After several moments of silence, the kid with the backward baseball cap looked at the guy with lures on his hat and a fishing rod in his hand and asked, "So, you goin' fishing?"
We all looked, directly or not, at the fisherman and awaited his response. Would he ignore the kid? Would he go off on him? Were we all, stuck here in what looked like a half-hour wait to get through baggage-check, about to be buried in fishing tales?
"Yep," the guy said, with a wry grin that added, for those paying attention, the words "you dumbass."
"Where ya goin'?"
After another pause that said "Hmm, still talking to me," the guy said, "Alaska."
"Wow! Alaska. What kinda fish they got up there?"
Now too embarrassed to listen, I went back to the usual things we all do waiting in line: look at the ticket counter, look at the line, look outside, look at the cutie, look at the arguing couple, look at my bag, look at the little stand where you fill out ID tags -- anything but get caught looking at each other, which is what we're all really doing.
One guy caught my eye. He was standing with his back arched, his hands on his hips, his forehead toward the ceiling, and his eyes fixed sternly on some faraway place. Every now and then he would look at the line then look away and let out a big sigh. Everything about this guy said "I am angry."
He looked at the agent in the first-class line -- or Silver Wings or Gold Pass or Exalted Flyer or whatever silly thing they're calling first class these days -- and he seemed deeply annoyed that here was an airline employee doing nothing while dozens of airline customers -- including, not incidentally, him -- weren't being helped. So he scanned the area for another airline uniform and waved it over.
"Excuse me, sir," he said, his rage and contempt not well concealed. "Can you explain to me why that man is standing there doing nothing while we are all waiting here?"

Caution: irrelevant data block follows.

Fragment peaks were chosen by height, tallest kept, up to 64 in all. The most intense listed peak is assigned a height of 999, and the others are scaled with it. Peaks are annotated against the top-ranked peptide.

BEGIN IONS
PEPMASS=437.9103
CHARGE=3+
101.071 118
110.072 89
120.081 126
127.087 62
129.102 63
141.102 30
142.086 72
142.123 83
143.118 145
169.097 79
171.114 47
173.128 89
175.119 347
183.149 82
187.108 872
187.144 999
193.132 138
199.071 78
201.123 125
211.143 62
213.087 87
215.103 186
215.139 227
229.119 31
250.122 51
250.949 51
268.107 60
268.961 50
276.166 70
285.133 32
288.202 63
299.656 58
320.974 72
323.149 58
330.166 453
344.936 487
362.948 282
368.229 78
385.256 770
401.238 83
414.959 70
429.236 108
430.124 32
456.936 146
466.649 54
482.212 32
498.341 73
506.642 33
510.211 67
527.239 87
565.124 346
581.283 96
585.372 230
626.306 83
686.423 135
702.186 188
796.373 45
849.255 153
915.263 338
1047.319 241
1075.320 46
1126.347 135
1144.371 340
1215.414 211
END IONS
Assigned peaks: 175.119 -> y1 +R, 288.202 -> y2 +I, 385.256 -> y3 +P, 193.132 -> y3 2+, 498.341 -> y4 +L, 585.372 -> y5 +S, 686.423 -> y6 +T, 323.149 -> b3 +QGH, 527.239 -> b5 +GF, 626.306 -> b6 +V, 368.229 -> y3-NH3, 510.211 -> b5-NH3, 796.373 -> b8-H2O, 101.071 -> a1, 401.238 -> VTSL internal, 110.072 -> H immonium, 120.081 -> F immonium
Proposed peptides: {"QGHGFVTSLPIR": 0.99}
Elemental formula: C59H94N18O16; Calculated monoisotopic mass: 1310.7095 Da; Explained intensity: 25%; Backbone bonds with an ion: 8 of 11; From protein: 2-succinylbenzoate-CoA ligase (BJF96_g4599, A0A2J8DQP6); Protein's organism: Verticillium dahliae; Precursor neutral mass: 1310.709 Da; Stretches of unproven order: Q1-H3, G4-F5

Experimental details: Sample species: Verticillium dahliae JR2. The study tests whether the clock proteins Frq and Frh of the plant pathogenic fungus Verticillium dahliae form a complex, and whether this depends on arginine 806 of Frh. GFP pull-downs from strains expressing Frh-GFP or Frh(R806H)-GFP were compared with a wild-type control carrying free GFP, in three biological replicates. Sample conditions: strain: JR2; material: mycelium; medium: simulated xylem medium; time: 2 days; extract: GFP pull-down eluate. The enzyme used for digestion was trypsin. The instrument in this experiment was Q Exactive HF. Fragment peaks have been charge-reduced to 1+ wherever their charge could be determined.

"That's our Adored Citizen line, sir" -- or whatever that particular airline calls people who pay hundreds of dollars to check in quickly and get a "free" cocktail onboard.
"I understand that, but all these people are waiting, and that man is doing nothing."
"Yes, sir, but that is our Most Honored Suckers line."
Big sigh. "Yes, but" -- and then I couldn't watch anymore either. I thought to myself, Angry Man needs to fly Southwest. From where we stood, in a long line at one of the major carriers that soon won't exist anymore, I could see the Southwest desk. It had colored streamers up and balloons and happy employees with big hearts on their shirts practically hugging their customers, all of whom were being helped in about 15 seconds. It's an odd, silly little airline -- also one of the few making any money -- and there's nothing I love more than an angry traveler on Southwest. When your typical vein-popping American businessman encounters a pilot who leads the passengers in a safety sing-along, only good things can happen.
My eyes scanned to a tense couple who kept looking from their watches to the line and back to their watches, then to each other, then shaking their heads and looking back at their watches and then the line. Their body language said "I cannot believe this is taking so long!" Apparently, they haven't been to an airport since about September 10, 2001.
I wanted to say to them, "Wait until the next terrorist attack. We'll be a real police state then. And you'll probably be strip-searched to get on the plane -- except that you're both white, so never mind." But I've learned that saying such things to the wrong people can lead to unnecessary trouble. I once sat next to a woman who was obviously very scared of flying and who kept grabbing the armrest of her seat whenever we hit the slightest bit of turbulence. I thought I would help her by saying, "You might as well relax, because if the plane is going to crash, it won't take long, and there's nothing we can do, anyway. A few seconds of terror and it'll all be over." What can I say? That was in my drinking days.
I was almost at the check-in counter, and I could see people struggling with these "express check-in" computers that, like most computers, are supposed to make things easier and don't. There were others at the counter going through their carry-ons looking for their ticket and ID; you wonder what they've been doing in line for the last 30 minutes.
That's when the word "chinook" floated out of the air and into my ears. It's not one you hear a lot; it's the native name for a big (up to 70 pounds) species of salmon. I looked for the fisherman and found him and the backward-cap kid with big grins on their faces, looking at nobody but each other. It turns out the kid loves to fish but has never left his little corner of the world, and the fisherman (as one would suspect, considering he's wearing fishing flies on his hat) loves to talk about all the places he's gone fishing. So the two of them were having a blast; it was the fisherman as wise old teacher, the kid his eager student. And when the kid went to check his bags, they seemed genuinely sad to be parting. I thought they might hug.
It reminded me of three important things: people-watching is about the funnest thing you can do; you should always remain open to the possibilities around you; and I need to get back to Alaska and do some fishing.